by Evan Nasse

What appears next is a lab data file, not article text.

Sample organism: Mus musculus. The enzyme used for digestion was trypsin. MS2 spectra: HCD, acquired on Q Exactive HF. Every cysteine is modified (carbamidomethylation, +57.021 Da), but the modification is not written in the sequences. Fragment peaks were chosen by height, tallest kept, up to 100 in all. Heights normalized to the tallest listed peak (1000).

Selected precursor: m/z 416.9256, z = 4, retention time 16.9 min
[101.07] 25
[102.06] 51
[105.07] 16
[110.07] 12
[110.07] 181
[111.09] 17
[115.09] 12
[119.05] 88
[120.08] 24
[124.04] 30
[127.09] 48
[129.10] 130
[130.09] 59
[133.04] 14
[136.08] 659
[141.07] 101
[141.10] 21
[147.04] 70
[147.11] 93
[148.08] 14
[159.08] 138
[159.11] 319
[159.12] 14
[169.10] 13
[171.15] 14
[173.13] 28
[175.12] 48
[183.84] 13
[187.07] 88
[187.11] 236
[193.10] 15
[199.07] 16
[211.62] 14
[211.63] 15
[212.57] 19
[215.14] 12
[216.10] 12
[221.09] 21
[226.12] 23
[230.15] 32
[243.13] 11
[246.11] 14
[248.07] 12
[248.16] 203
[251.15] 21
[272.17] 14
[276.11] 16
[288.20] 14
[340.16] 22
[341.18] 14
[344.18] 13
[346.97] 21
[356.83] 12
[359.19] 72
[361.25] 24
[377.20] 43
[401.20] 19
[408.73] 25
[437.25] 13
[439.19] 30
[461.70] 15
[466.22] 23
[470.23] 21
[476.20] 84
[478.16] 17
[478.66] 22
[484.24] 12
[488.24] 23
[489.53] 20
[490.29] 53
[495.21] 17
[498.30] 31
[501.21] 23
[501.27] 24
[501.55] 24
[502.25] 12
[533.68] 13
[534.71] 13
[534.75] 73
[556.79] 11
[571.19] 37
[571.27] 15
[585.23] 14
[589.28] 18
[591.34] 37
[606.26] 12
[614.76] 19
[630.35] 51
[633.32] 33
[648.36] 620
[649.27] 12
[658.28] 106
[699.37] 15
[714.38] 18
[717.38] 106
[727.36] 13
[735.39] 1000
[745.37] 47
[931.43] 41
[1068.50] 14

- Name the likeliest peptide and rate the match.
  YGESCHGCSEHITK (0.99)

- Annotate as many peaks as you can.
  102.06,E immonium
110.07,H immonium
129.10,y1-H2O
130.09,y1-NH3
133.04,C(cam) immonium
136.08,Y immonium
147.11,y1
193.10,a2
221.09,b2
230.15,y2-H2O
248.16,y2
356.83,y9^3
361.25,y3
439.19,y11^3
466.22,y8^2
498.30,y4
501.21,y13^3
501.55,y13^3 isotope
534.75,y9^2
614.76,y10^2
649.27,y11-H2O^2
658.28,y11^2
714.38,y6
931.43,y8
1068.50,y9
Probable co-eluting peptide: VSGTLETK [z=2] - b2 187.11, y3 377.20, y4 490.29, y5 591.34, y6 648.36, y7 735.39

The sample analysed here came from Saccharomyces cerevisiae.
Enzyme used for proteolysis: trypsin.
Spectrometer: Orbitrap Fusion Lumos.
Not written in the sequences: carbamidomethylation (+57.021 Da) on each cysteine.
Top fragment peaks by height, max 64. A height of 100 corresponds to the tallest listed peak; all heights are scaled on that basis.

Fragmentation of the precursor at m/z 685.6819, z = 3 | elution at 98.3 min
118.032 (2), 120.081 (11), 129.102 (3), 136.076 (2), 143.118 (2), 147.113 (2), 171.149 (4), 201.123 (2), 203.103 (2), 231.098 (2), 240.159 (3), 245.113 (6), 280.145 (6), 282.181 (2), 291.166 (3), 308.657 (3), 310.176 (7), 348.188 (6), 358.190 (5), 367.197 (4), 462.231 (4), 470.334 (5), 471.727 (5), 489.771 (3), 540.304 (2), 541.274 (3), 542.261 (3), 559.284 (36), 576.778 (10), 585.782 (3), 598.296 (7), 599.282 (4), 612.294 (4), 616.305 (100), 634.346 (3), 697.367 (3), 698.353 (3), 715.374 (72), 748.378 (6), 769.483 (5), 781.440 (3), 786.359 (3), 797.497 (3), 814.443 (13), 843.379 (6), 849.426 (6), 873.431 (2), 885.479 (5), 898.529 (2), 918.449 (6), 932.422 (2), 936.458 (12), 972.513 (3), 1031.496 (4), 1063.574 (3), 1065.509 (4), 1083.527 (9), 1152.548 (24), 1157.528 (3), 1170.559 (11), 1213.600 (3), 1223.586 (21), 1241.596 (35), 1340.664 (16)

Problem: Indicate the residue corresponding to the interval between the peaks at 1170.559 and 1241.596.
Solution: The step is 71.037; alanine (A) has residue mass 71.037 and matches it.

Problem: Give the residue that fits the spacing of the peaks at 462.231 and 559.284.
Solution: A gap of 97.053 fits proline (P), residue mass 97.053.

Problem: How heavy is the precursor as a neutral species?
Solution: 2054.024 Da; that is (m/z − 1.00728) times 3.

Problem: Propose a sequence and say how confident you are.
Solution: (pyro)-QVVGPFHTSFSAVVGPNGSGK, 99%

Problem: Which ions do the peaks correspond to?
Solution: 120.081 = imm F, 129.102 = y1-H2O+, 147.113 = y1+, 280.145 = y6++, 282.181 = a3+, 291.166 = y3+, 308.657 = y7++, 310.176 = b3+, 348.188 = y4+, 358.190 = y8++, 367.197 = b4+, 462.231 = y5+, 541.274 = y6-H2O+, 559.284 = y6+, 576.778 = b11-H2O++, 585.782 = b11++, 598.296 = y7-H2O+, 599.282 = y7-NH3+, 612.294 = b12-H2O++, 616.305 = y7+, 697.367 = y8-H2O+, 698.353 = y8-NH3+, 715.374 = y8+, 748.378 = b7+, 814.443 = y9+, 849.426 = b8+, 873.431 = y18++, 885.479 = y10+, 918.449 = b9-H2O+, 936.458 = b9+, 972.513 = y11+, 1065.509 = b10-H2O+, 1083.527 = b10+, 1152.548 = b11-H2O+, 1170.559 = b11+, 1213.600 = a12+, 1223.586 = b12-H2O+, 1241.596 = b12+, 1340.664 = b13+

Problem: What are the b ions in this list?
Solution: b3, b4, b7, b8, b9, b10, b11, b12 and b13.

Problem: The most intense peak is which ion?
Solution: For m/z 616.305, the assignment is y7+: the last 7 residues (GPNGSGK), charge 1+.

A Cinephile is defined as, “A devoted moviegoer, especially one knowledgeable about the art of cinema.” It is this definition that has been falling slowly by the wayside as Hollywood adopts a business model of finding profitable, “entertainment,” and moviegoers becoming apathetic about what they view. The problem goes deeper than that if you look at cinema over the last ten years, compared to what you would find in cinema from fifty years ago. Several publications discuss the decline in film quality as a whole. Some writers on the subject are calling it, “The Death of Cinema,” who believe cinema should be given up, that there will be no classical artistic films ever made again. The outcome for the future of cinema, especially cinema as an art form, is a bleak one to be sure. The only people who disagree about the current declining state of film work in Hollywood; the ones who are reaping the benefits of churning out the same action movie year after year. Producers and directors like Michael Bay, Steven Spielberg and James Cameron are unapologetically calling their most recent works, “masterpieces,” and show no remorse for current Hollywood trends such as blatantly declaring protagonist/antagonist as early as possible followed by action/chase scene abruptly followed by hammed up dialogue/love scene and finalizing with a cliché and predictable final fight sequence/grandiose battle scene.